Woman has fingers amputated after horrifying infection

What began as pain in the abdomen has resulted in amputation for one former health care worker.

Sadie Kemp, who worked for a COVID-19 testing and tracing unit with the United Kingdom’s National Health Service, will have all 10 fingers amputated — and possibly lose her home — after an infected kidney stone caused her limbs to go into sepsis.

Doctors are unsure whether Kemp, 34, will also need her legs or toes removed, according to an update from her family on GoFundMe.

Nevertheless, the mom of two sons—Kenzie, 16, and Hendrix, 2—is keeping spirits high.

“I’ve realized I have been given a second chance at life. The doctors have told me they are so confused that I’m still here, I shouldn’t be alive given the amount of poison I had in my blood,” she told the Mirror.

Sadie Kemp before having her fingers amputated.
Sadie Kemp, from Peterborough in the UK, had been working with the National Health Service’s COVID-19 testing and tracing program before she became sick.
Sadie Kemp/SWNS

Kemp was rushed to a hospital in Peterborough on Christmas Day after complaining of a new sort of pain in the area near her kidneys. She decided to take a bath that evening in search of relief.

“Half an hour later I was screaming in pain on the floor saying I felt like someone was squeezing my kidney,” she said.

Kemp had been placed in a medically induced coma when she suffered a septic reaction to a kidney stone. When she awoke, more than a week later and into the new year, her hands and feet were black.

Sepsis occurs when the immune system releases an onslaught of chemicals to fight off an infection, only to cause widespread damage to the body by also attacking organs and causing clots that starve limbs of blood, eventually leading to amputation if not treated.

Sadie Kemp in hospital.
Five fingers have already been removed, along with five more in the coming days, according to her family.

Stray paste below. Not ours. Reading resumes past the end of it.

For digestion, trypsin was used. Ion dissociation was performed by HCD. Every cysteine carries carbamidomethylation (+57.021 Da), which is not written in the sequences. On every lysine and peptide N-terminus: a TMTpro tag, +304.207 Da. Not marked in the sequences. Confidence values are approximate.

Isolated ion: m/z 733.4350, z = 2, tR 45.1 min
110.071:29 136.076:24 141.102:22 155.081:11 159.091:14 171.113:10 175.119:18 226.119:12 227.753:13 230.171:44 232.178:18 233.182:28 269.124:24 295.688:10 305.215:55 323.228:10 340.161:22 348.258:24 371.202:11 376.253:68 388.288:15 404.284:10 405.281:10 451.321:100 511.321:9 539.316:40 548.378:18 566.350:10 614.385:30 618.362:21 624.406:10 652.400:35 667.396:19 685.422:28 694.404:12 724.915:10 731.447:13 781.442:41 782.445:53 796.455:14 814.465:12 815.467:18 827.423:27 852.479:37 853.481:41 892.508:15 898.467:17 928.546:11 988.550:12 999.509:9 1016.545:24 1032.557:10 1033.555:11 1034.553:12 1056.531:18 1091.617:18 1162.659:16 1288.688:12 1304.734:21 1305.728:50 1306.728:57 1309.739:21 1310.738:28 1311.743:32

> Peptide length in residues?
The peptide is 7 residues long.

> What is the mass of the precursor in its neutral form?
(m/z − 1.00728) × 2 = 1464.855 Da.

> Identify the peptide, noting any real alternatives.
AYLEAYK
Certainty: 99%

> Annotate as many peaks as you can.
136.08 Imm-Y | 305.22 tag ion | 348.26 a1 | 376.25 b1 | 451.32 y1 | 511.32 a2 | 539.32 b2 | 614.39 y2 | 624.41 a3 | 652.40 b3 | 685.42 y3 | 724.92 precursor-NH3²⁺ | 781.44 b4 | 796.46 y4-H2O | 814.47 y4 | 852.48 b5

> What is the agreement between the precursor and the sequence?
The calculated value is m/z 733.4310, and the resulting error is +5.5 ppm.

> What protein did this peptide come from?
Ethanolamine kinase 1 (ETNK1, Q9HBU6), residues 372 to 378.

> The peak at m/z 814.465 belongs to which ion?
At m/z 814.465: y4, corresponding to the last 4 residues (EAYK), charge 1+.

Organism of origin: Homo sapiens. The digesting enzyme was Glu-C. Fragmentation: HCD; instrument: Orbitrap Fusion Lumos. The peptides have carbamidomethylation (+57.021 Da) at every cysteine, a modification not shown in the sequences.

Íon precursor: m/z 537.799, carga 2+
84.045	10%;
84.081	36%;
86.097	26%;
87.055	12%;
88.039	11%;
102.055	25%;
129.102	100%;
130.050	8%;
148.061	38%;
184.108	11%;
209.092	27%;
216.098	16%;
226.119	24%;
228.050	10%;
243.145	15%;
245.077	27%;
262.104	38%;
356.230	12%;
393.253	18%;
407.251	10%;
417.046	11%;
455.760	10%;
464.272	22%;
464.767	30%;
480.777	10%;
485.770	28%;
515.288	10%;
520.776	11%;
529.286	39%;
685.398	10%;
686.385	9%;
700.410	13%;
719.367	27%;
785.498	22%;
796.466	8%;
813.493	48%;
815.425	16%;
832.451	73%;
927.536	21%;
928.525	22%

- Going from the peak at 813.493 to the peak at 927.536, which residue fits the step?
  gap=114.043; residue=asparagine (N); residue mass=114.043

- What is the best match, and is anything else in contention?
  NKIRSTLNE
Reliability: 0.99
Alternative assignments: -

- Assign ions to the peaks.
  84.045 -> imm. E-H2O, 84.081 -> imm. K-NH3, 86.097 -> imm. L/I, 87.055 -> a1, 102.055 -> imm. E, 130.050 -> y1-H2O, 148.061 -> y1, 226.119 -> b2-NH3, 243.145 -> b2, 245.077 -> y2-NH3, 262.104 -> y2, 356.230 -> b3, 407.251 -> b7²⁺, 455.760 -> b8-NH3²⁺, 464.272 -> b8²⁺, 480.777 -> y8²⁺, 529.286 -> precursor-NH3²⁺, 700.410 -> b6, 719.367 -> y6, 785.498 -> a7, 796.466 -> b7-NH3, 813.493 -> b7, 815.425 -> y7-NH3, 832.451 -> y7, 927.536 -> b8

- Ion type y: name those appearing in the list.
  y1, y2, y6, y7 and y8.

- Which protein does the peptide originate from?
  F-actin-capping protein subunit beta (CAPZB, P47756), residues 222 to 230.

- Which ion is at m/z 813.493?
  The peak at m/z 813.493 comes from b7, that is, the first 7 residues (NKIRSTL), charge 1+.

Sadie Kemp/SWNS
Sadie Kemp before having her fingers amputated.
Doctors have not yet decided whether the patient will also have to have her legs removed.
Sadie Kemp/SWNS

Infections leading to sepsis most often originate in the lung, urinary tract, gut or from an untreated flesh wound. The condition can be highly treatable with antibiotics if caught in the early stages, but it can be difficult to detect as early signs of sepsis are no different than many other illnesses, including fever, dizziness and low blood pressure. This is part of why it remains a leading cause of death within hospitals, often as a complication of surgery.

Kemp and her physicians managed to save her life and some limbs from the deadly complication so that only her fingers have been lost so far. However, she may soon lose her legacy, too, as doctors fear the infection has spread too far already.

She and her sons had already been living in a home provided by a charity after suffering a financially devastating divorce. Now that she’s lost her job with the NHS, she fears her children are in danger.

“I’m just trying to get my head around why this happened and how this happened,” she said.

Sadie Kemp before having her fingers amputated.
The mom of two has been left without a job or home due to her recent disability.
Sadie Kemp/SWNS

“It has left me without a job and a house,” she continued. “I’m not earning money for my kids. They haven’t got a roof over their heads and that makes me feel terrible. I just want to be there for them and give them some security.”

Meanwhile, her family has launched a fund-raiser to aid Kemp in her physical and financial recovery. They hope to eventually raise enough to get her bionic prostheses that would allow her to live a life as freely as technologically possible.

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